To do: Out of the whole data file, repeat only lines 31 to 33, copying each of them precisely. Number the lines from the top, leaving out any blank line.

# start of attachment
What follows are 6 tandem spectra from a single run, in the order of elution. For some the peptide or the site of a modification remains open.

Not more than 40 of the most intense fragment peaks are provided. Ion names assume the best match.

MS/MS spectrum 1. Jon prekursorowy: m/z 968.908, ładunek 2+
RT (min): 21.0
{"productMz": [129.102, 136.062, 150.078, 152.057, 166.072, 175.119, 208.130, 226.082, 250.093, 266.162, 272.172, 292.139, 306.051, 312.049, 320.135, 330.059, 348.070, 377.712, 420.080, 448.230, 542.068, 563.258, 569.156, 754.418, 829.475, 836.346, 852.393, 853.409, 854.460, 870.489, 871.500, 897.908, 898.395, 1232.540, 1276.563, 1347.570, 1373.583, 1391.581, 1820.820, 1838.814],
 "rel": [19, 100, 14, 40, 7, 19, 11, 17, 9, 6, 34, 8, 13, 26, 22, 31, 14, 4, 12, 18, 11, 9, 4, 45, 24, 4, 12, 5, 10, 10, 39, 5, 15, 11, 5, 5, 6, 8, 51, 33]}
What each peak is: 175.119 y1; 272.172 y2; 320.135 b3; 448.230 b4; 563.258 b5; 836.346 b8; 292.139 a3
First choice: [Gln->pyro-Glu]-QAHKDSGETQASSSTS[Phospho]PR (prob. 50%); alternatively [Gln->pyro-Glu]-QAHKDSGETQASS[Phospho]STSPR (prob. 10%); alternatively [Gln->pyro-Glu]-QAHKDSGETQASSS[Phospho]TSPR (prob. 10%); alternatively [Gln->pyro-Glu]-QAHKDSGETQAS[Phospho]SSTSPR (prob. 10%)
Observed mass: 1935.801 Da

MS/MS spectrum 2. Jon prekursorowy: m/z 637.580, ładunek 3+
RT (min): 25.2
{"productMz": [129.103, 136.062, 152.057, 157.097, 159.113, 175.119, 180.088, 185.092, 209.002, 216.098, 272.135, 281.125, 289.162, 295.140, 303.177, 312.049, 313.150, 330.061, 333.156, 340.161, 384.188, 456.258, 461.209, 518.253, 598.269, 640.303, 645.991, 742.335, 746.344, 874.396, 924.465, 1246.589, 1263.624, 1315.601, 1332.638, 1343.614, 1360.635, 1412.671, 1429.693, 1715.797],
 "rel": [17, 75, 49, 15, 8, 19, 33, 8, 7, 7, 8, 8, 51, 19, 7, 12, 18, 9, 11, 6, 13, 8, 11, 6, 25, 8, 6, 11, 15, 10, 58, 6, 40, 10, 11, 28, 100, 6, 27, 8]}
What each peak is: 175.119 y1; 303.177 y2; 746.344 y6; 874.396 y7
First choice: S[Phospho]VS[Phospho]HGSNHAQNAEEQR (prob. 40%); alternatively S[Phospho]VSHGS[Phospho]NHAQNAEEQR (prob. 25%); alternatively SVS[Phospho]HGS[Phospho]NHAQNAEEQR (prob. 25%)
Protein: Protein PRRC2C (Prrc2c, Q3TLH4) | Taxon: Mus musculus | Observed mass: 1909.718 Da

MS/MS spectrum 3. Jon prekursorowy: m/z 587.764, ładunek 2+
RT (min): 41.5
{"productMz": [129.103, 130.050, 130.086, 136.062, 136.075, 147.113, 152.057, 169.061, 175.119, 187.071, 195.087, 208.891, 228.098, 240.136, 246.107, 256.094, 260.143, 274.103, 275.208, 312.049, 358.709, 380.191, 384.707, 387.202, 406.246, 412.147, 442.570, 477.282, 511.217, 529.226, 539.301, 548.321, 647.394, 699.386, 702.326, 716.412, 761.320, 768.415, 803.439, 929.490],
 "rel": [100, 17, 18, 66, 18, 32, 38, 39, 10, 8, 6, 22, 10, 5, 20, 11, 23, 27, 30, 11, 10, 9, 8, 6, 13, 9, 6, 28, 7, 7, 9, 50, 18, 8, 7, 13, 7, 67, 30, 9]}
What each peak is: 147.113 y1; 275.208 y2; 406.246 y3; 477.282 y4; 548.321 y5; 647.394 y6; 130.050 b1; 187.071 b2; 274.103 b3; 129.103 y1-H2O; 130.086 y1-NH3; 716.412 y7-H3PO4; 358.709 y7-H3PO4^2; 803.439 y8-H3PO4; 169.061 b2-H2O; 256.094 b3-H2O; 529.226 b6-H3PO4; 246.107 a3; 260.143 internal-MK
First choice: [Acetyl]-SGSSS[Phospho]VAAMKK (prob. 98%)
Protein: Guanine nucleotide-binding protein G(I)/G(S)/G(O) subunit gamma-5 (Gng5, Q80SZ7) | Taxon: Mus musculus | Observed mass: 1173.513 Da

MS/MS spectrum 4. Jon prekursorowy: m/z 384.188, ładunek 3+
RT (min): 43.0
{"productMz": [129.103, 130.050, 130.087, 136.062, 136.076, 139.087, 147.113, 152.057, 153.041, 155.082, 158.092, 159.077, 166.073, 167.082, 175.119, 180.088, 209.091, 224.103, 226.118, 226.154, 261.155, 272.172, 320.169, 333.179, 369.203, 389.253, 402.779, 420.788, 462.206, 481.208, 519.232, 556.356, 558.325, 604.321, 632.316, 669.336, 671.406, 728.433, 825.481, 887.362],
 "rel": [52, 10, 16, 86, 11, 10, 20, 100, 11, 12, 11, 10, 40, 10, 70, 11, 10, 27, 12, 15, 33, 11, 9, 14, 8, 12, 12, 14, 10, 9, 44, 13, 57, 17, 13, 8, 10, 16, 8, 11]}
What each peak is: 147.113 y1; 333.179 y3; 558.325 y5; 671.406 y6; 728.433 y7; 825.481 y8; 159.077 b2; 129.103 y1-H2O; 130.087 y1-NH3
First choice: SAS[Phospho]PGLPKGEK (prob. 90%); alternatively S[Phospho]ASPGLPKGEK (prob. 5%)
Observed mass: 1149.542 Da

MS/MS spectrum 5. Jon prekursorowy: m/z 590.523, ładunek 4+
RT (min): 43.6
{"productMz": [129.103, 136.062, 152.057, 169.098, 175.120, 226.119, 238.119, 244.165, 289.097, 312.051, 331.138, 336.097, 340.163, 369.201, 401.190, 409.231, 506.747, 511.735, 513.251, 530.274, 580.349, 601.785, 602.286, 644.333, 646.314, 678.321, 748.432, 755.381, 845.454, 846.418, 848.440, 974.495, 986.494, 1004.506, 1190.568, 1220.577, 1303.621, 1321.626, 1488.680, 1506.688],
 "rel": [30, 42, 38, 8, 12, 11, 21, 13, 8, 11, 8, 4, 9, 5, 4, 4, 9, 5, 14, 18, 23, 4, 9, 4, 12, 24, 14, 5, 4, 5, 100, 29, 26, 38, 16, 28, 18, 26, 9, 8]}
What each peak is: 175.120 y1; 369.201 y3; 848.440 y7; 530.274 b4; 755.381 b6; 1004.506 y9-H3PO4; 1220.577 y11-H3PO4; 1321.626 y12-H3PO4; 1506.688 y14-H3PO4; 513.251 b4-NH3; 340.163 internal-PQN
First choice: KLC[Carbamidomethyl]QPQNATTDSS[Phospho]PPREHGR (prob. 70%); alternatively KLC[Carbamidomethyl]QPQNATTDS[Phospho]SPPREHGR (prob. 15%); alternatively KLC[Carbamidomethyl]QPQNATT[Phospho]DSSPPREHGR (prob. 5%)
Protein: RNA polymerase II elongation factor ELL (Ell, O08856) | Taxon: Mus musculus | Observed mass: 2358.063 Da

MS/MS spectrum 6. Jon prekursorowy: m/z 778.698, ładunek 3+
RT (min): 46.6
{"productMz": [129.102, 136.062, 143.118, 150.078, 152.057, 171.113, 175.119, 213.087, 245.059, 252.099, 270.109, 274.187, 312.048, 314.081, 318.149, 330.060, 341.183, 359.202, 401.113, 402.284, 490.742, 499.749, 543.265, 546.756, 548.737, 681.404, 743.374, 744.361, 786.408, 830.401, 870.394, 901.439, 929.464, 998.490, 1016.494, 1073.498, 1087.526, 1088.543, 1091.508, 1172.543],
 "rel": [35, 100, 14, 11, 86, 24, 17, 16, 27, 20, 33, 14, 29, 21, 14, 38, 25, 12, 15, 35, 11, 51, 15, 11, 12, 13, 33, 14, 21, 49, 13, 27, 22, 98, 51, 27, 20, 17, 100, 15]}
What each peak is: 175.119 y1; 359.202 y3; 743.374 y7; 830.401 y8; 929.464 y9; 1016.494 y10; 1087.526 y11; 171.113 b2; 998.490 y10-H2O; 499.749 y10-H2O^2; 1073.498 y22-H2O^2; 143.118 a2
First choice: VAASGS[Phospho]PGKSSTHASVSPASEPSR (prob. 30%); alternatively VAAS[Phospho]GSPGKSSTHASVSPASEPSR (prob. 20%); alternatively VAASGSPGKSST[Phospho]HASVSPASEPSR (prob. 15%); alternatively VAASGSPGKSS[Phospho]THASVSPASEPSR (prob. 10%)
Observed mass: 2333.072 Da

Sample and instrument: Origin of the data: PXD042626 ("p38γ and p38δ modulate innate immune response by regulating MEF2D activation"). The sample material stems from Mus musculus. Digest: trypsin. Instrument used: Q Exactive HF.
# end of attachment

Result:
MS/MS spectrum 5. Jon prekursorowy: m/z 590.523, ładunek 4+
RT (min): 43.6
{"productMz": [129.103, 136.062, 152.057, 169.098, 175.120, 226.119, 238.119, 244.165, 289.097, 312.051, 331.138, 336.097, 340.163, 369.201, 401.190, 409.231, 506.747, 511.735, 513.251, 530.274, 580.349, 601.785, 602.286, 644.333, 646.314, 678.321, 748.432, 755.381, 845.454, 846.418, 848.440, 974.495, 986.494, 1004.506, 1190.568, 1220.577, 1303.621, 1321.626, 1488.680, 1506.688],